Appendicitis is inflammation of the appendix. The appendix is a small pouch attached to your large intestine.
Appendicitis is one of the most common causes of emergency abdominal surgery in the United States. Appendicitis usually occurs when the appendix becomes blocked by feces, a foreign object, or rarely, a tumor.
The symptoms of appendicitis vary. It can be hard to diagnosis appendicitis in young children, the elderly, and women of childbearing age.
Typically, the first symptom is pain around your navel. (See: abdominal pain.) The pain initially may be vague, but becomes increasingly sharp and severe. You may have reduced appetite, nausea, vomiting, and a low-grade fever.
As the inflammation in the appendix increases, the pain tends to move into your right lower abdomen and focuses directly above the appendix at a place called McBurney's point.
If the appendix ruptures, the pain may lessen briefly and you may feel better. However, once peritonitis sets in, the pain worsens and you become sicker.
Abdominal pain may be worse when walking or coughing. You may prefer to lie still because sudden movement causes pain.
Later symptoms include:
- Loss of appetite
- Chills and shaking
Exams and Tests
With appendicitis, pain increases when the abdomen is gently pressed and then the pressure is suddenly released. If peritonitis is present, touching the abdomen may cause a spasm of the abdominal muscles. A rectal examination may identify abdominal or pelvic pain on the right side of your body.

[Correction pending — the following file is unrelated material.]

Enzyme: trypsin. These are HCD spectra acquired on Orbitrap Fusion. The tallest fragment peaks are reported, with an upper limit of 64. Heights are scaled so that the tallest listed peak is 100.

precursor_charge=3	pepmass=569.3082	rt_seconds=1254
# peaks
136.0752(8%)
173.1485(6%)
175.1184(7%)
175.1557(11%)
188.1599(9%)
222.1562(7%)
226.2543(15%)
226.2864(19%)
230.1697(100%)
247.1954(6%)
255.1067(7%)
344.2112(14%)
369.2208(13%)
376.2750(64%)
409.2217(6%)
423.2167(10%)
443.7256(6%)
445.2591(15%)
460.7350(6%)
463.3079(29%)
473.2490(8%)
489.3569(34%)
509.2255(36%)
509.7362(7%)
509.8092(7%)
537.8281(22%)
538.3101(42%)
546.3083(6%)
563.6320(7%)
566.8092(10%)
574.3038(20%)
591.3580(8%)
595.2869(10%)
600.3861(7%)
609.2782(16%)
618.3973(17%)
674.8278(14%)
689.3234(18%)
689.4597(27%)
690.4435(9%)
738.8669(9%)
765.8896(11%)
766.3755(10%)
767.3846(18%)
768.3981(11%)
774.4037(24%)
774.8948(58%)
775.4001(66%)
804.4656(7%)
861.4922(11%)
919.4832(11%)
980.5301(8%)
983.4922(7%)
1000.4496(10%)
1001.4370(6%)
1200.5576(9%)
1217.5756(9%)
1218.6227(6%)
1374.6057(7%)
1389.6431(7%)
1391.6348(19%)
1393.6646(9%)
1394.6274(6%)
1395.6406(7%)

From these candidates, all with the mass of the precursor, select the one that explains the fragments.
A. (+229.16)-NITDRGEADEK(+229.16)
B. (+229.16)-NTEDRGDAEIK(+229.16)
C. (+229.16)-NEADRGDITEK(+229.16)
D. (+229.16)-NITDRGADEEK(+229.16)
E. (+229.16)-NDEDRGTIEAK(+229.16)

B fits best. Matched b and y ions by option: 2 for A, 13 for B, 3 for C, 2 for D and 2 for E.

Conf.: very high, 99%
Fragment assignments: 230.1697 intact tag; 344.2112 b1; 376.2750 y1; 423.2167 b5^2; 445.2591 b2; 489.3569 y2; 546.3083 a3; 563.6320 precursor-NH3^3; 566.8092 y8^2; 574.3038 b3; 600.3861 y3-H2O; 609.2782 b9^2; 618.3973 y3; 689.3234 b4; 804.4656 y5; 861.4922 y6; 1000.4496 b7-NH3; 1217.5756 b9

Doctors can usually diagnose appendicitis by your description of the symptoms, the physical exam, and laboratory tests alone. In some cases, additional tests may be needed. These may include:
- Abdominal ultrasound
- Abdominal CT scan
- Diagnostic laparoscopy
Note: In December 2005, the US Food and Drug Administration recalled a drug used during some imaging tests after reports of life-threatening side effects and two deaths. The drug, called NeutroSpec, is used to help diagnose appendicitis in patients ages 5 and older who may have the condition but do not show the usual signs and symptoms.
For uncomplicated cases, a surgical procedure called an appendectomy is performed to remove the appendix soon after the diagnosis. An appendectomy can be done as an "open" procedure, where fairly large surgical cuts are made in your abdomen. The surgery can also be done as a laparoscopic procedure, which uses a camera and small incisions.
If the operation reveals that the appendix is normal, the surgeon will remove the appendix and explore the rest of the abdomen for other causes of your pain.
If a CT scan reveals an abscess from a ruptured appendix, the patient may be treated and the appendix removed later, after the infection and inflammation have gone away.
If your appendix is treated before it ruptures, you will probably recover rapidly from surgery. If your appendix ruptures before surgery, you will probably recover more slowly, and are more likely to develop an abscess.
- Wound infection
When to Contact a Medical Professional
Call your health care provider if you develop abdominal pain in the lower right portion of your belly, or any other symptoms of appendicitis.
US Food and Drug Administration. FDA Issues Public Health Advisory on use of NeutroSpec, [Technetium (99m TC) Fanolesomab], Imaging Agent for Diagnosis of Appendicitis. Rockville, MD: National Press Office; December 19, 2005. Press Release P05-104.